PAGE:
As leaves are just starting to color up, the question is, “Will the autumn leaf show be good this year?” First off, whether or not it’s good, global warming has pushed showtime forward a bit each year. Around here, the peak of the show used to be the middle of October; nowadays it’s the third week in October.
Back to predicting how good the show will be this year: Throughout summer and into autumn, most leaves are, of course, green, which is from chlorophyll. Chlorophyll must be continually synthesized for a leaf to stay green. The shorter days and lowering sun of waning summer are what trigger leaves to stop producing it, letting other pigments lurking there out of hiding.
The yellow and orange colors of leaves are always lurking there, thanks to carotenoid pigments, which help chlorophyll do its job of harvesting sunlight to convert into plant energy. I offer thanks to carotenoids for the especially warm yellow glow that they give to ginkgo, aspen, hickory and birch leaves.
Tannins are another pigment, actually metabolic wastes, that all summer are hidden by chlorophyll. Their contributions to the fall palette are the season’s subdued browns, notable in some oaks and enriching the yellow of beeches.
Because leaves harbor carotenoids and tannins all summer long, nothing particular about autumn weather should either intensify or subdue their autumn show. The only glitch could be an early hard freeze that occurs while leaves are still chock-full of chlorophyll. In that case, cell workings come screeching to a halt and all that are left are frozen green leaves that eventually drop without any fanfare.
Autumn color also spills out reds and purples, most evident in red maples and some sugar maples, scarlet oak, sourwood, blueberry and winged euonymus. Those reds and purples come from yet another pigment, anthocyanins. Except for trees like Purple Fountain beech and Royal Purple smokebush, whose leaves unfold dusky-red right from the get-go in spring and remain so all season long, in most leaves anthocyanins do not begin to develop until autumn.
Anthocyanin formation requires sugars, so anything that we do or the weather does to promote sugar accumulation in autumn will increase anthocyanin levels in leaves. Ideal weather conditions for sugar accumulation are warm sunny days to maximize photosynthesis, and cool-but-not-frigid nights to minimize nighttime burning up of accumulated sugars.
The many cloudy and rainy days for the past weeks don’t bode well for a great autumn show of leaf color: less red because less anthocyanin is formed, and any that does form is diluted.
Weather plays its part in autumn color, but we can also have a hand in its development. One way to ratchet up the reds and purples is to make sure that leaves bask in light. I plant a tree where light is adequate (for that species) and, as necessary, prune so that branches don’t shade each other. Streetlights don’t count as light, and actually have a negative effect, disrupting the signal that days are getting shorter and that it’s time to slow chlorophyll production.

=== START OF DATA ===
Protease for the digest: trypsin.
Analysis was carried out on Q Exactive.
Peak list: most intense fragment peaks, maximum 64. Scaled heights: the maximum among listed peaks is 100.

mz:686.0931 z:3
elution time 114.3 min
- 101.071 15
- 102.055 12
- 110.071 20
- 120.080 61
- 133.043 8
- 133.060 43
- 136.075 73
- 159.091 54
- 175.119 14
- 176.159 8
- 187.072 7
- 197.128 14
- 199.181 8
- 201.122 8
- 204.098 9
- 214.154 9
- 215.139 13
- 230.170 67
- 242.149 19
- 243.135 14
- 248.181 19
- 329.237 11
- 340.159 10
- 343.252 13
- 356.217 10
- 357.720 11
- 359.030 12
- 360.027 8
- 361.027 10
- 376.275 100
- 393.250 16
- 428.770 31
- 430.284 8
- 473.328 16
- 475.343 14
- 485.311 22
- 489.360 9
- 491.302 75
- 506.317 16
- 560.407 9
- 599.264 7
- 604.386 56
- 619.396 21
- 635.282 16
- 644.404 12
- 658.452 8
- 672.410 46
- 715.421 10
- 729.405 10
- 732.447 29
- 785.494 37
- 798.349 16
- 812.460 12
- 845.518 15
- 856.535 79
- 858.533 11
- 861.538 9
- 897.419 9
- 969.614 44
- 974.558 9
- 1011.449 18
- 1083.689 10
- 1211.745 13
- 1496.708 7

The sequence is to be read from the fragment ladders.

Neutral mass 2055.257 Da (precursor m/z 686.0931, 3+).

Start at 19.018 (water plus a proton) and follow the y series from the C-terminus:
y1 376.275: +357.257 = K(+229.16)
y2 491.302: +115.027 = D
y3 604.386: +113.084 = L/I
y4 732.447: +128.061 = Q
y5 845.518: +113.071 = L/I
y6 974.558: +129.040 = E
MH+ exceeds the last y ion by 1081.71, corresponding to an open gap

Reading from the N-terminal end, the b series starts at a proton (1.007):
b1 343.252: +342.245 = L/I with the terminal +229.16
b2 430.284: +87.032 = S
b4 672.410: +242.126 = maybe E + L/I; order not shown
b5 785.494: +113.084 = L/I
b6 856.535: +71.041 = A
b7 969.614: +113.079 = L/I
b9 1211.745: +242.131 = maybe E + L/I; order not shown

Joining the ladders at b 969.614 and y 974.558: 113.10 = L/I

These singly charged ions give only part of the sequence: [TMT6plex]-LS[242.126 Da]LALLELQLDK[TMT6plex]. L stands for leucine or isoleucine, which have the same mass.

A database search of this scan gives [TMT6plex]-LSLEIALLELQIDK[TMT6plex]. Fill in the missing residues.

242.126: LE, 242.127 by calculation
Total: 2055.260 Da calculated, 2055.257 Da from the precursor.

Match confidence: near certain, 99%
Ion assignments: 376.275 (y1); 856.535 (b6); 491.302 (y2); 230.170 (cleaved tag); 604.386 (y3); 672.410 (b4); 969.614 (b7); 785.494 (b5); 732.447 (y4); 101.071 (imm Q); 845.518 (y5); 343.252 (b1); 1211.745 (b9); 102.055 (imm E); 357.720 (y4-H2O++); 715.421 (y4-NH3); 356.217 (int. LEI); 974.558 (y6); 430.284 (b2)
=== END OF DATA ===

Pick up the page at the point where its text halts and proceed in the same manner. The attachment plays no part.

We also can ramp up the autumn show by planting trees genetically programmed for good autumn color. Among the most colorful-leaved trees and shrubs – which, besides those previously mentioned, include goldenrain tree, hickory, ironwood, black tupelo and fothergilla – individuals within each species might pack a bigger wow than the others. Hence the spicebush variety Rubra, brick-red in fall, or Wright Brothers sugar maple, whose leaves become a mottling of gold, pink, orange and scarlet.
Admittedly, the weather trumps (sorry) all.
For more about some of the science going on behind the scenes in your garden, and how to put it to practical use, see my new book, The Ever-Curious Gardener: Using a Little Natural Science for a Much Better Garden, from which the above is adapted.
There’s another orange in the garden this autumn, and it’s not in the leaves or the fruit – the hardy orange – about which I recently wrote. It’s the Osage orange (Maclura pomifera).
I grew my two trees from seeds extracted from a local Osage orange that I found on the ground. Each tree is about 25 feet tall and intimidating for their large, mean thorns. Trees are either male or female, so I lucked out, ending up with one of each, allowing the female to bear.
Why would I plant such a tree? For interest: This native of the Midwest was, thanks to its thorns, a predecessor of barbed wire for containing livestock; also the primo wood sought after by Native Americans for their bows; and the wood is among the most rot-resistant of any tree.
The softball-sized fruit also is very interesting, with all its convolutions looking something like a green brain. Although related to fig and mulberry, it’s not at all edible. The fruit is claimed, without substantiation, to repel insects and spiders in and around homes.
Any gardening questions? E-mail Lee at firstname.lastname@example.org and he’ll try answering them directly or in his Almanac Weekly column. To read Lee’s previous “Gardener’s Notebook” columns, visit his garden at www.leereich.com/blog.